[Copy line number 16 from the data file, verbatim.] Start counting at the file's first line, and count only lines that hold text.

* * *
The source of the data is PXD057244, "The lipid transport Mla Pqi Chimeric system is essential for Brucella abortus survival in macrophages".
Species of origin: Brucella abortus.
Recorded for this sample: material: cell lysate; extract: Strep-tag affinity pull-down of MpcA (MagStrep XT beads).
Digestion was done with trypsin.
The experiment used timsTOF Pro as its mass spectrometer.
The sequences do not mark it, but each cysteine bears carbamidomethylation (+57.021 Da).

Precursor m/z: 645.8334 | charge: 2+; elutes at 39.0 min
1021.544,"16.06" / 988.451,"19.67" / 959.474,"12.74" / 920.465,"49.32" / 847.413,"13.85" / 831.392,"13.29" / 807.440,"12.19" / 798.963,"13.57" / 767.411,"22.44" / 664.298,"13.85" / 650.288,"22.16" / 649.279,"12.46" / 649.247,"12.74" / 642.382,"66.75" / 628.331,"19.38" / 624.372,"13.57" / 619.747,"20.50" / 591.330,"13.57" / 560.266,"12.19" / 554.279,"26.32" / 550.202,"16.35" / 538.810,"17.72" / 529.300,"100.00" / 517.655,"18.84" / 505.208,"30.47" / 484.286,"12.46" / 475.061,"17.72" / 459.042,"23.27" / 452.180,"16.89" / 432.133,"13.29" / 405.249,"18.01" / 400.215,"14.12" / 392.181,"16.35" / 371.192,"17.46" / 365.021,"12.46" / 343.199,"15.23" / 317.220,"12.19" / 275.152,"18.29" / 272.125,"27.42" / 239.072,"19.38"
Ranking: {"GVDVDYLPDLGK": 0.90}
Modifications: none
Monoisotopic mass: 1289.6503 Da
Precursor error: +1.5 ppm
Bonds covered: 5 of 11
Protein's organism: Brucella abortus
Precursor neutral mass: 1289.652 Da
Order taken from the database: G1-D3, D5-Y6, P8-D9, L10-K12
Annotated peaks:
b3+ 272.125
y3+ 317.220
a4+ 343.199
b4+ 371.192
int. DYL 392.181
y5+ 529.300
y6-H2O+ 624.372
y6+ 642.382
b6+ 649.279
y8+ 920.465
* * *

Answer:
Order taken from the database: G1-D3, D5-Y6, P8-D9, L10-K12